"AMERICA'S FIRST GREAT SCIENTIFIC CONTRIBUTION": FIRST COMPLETE EDITION OF FRANKLIN'S ILLUSTRATED EXPERIMENTS AND OBSERVATIONS ON ELECTRICITY, 1769, A HANDSOME WIDE-MARGINED COPY IN CONTEMPORARY BOARDS
FRANKLIN, Benjamin. Experiments and Observations on Electricity, Made at Philadelphia in America… To which are added, Letters and Papers on Philosophical Subjects. The Whole corrected, methodized, improved, and now first collected into one Volume, and Illustrated with Copper Plates. London: For David Henry; and sold by Francis Newbery, 1769. Large octavo, contemporary marbled paper-covered boards rebacked in half tan sheep with vellum tips, raised bands, red morocco spine label.
First complete edition of "the most important scientific book of 18th-century America" and "America's first great scientific contribution" (PMM), with seven engraved plates (two folding). An exceptional, wide-margined copy. An important edition, edited and revised by Franklin himself, and with material and footnotes appearing here for the first time, especially scarce in contemporary marbled boards.
This first complete edition is the fourth edition of the original work; the earlier editions, each issued in three parts as separately published pamphlets usually bound together, were carelessly published. Franklin edited this new one-volume edition himself, significantly revising the text, adding for the first time a number of his own philosophical letters and papers, introducing footnotes, correcting errors, and adding an index (Cohen, Benjamin Franklin's Experiments). "Franklin's most important scientific publication," Experiments and Observations contains detailed accounts of the founding father's crucial kite and key experiment, his work with Leiden jars, lightning rods and charged clouds (Norman 830). "The most dramatic result of Franklin's researches was the proof that lightning is really an electrical phenomenon. Others had made such a suggestion before him— even Newton himself— but it was he who provided the experimental proof" (PMM). "The lightning experiments caused Franklin's name to become known throughout Europe to the public at large and not merely to men of science. Joseph Priestley, in his History… of Electricity, characterized the experimental discovery that the lightning discharge is an electrical phenomenon as 'the greatest, perhaps, since the time of Sir Isaac Newton'… Franklin's achievement… marked the coming of age of electrical science and the full acceptance of the new field of specialization" (DSB). With rarely found half title; with errata and advertisement for this edition bound following preface leaf. Mispaginations as noted in the advertisement/errata leaf (with the exception of p. 291). Containing engraved ornamental initials, head- and tailpieces. Grolier American 10. Howes F320. Sabin 25506. Ford 307. ESTC T101040.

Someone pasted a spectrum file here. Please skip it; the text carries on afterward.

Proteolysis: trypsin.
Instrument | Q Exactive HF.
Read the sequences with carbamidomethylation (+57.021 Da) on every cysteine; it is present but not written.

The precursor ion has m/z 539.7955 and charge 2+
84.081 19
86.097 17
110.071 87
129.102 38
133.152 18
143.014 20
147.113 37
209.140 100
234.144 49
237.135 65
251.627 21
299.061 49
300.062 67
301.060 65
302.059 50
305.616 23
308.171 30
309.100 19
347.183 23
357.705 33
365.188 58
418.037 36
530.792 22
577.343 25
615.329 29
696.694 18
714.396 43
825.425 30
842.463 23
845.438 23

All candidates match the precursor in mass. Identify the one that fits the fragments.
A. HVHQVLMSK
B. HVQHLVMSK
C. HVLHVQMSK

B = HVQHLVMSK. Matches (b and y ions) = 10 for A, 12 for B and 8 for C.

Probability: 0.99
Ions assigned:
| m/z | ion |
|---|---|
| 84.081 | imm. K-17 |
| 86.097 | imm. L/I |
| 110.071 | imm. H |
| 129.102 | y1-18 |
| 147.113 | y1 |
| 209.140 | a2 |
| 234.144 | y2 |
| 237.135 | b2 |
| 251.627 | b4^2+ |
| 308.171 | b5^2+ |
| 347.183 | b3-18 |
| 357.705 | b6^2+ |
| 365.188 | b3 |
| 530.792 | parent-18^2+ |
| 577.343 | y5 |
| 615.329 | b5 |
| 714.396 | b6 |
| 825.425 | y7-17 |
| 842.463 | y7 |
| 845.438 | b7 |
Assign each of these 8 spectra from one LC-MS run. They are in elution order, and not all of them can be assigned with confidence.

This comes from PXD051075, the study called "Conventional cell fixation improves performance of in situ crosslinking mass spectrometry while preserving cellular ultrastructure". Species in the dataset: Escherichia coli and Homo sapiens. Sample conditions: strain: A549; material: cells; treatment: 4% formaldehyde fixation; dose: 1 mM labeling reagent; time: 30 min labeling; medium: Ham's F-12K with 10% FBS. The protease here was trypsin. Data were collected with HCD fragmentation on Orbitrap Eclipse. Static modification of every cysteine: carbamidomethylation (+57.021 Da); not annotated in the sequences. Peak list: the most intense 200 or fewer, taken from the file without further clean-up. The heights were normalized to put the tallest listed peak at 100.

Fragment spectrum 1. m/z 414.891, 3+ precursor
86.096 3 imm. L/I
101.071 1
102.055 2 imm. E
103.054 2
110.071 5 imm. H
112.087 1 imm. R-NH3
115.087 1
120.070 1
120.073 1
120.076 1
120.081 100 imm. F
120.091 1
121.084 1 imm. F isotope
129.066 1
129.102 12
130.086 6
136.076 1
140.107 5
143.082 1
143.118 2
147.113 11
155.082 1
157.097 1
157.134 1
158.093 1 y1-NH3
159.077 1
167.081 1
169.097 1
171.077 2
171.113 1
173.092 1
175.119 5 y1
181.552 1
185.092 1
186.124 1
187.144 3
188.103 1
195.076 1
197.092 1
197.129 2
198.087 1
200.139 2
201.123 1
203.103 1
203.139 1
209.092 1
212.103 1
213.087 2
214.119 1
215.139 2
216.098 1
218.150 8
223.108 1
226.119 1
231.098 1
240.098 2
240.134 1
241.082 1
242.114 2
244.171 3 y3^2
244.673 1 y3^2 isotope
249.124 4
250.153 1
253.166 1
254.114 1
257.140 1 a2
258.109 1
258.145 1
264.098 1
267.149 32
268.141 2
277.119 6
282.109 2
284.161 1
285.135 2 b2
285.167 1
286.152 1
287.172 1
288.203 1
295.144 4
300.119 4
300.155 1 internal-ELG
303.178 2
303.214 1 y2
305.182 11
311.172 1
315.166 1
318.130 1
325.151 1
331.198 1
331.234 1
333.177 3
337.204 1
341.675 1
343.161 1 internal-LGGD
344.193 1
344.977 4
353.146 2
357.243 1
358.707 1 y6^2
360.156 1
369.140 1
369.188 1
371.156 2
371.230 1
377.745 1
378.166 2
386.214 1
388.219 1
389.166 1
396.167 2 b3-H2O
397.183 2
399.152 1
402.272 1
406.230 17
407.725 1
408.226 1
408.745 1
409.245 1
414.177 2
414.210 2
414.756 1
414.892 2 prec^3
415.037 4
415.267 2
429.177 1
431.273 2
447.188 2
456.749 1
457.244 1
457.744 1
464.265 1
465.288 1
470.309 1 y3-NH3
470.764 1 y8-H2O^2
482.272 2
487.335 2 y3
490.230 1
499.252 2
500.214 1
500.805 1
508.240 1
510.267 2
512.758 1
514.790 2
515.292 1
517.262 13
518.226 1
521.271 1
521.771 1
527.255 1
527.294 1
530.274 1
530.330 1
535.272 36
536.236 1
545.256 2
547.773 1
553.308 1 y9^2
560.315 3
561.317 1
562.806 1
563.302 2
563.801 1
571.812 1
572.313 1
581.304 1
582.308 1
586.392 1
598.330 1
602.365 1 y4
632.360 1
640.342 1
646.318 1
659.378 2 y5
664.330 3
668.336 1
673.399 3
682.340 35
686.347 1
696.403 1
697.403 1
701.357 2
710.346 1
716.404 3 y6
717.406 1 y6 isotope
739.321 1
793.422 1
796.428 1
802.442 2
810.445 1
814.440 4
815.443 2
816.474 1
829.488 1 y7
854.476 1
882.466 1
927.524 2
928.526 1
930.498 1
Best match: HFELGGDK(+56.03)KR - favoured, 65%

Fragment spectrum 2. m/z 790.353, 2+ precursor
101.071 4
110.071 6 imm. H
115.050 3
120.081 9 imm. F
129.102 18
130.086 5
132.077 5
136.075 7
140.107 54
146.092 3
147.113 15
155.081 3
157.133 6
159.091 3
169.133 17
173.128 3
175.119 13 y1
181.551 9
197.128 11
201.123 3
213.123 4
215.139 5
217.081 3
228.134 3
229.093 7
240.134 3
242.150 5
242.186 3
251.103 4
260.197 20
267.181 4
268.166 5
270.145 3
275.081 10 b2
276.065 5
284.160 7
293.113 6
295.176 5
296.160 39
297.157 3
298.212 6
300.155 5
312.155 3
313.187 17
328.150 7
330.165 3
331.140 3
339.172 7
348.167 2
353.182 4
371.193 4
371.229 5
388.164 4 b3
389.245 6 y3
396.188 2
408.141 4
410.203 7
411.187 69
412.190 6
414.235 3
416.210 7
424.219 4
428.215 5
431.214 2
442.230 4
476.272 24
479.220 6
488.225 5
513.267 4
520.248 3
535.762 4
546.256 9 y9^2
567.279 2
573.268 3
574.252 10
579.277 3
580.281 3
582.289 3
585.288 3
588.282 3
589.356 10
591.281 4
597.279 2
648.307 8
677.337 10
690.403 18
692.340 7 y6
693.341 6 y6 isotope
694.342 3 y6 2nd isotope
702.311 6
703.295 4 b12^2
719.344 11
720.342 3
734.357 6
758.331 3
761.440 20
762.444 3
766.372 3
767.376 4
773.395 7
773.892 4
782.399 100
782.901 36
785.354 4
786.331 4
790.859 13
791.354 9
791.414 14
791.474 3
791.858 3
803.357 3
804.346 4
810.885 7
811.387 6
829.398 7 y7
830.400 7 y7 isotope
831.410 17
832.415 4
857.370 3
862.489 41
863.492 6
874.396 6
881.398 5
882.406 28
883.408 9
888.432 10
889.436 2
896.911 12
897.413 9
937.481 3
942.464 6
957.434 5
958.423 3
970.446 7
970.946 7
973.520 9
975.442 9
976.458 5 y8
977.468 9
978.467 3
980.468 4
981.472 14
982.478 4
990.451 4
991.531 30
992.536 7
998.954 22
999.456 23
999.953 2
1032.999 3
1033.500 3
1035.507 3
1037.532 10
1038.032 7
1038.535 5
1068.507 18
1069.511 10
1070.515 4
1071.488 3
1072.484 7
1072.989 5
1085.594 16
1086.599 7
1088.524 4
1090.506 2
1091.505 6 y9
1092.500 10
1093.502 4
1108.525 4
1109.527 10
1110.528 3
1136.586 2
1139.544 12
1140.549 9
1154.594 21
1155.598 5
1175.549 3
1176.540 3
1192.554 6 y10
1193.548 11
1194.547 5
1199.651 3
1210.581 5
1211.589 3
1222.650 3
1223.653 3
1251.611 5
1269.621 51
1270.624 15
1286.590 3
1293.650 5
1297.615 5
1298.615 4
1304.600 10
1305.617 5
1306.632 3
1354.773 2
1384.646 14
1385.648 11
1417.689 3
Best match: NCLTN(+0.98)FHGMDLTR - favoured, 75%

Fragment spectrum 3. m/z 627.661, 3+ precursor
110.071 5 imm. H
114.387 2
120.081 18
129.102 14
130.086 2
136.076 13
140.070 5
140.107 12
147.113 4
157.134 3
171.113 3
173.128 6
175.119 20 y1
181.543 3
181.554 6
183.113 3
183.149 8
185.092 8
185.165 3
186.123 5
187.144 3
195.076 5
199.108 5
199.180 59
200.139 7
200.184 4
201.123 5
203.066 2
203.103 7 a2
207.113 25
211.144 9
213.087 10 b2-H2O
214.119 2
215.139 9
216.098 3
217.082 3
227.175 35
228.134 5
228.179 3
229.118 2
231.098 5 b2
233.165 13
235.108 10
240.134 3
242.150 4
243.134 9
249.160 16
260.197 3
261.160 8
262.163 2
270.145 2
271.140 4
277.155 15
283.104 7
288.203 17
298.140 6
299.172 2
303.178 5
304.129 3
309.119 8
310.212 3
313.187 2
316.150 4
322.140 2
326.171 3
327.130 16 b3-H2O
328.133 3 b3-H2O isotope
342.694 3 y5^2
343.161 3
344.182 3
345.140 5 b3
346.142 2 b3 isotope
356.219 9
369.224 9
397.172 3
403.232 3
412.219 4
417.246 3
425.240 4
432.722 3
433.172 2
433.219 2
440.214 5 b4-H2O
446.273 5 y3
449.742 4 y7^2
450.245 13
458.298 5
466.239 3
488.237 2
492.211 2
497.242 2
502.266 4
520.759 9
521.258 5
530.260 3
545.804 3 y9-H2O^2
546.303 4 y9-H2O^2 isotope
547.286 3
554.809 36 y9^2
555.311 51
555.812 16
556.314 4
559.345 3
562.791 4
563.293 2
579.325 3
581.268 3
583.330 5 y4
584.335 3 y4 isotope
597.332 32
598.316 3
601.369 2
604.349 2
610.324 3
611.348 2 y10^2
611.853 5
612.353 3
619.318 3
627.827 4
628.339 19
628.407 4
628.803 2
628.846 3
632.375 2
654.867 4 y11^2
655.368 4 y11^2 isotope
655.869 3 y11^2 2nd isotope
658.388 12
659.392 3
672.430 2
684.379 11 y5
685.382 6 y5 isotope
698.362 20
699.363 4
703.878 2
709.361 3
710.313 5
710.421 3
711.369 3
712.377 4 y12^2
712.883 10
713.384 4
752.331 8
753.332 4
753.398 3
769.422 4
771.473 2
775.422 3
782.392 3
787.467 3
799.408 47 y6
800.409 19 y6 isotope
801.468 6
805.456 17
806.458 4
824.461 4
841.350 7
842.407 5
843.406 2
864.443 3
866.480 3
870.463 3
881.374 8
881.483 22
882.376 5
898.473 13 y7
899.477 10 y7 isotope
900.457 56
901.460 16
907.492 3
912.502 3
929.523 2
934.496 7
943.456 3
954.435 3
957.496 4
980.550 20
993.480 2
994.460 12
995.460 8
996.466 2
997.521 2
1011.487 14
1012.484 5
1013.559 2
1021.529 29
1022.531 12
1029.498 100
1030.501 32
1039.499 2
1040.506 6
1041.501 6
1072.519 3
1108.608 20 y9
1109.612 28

Text and plates generally fresh with light scattered foxing, expert archival rebacking to endpapers, tiny bit of edge-wear to lower margin of preface leaf not affecting text, some rubbing to contemporary boards. A highly desirable extremely good copy, very scarce in contemporary boards.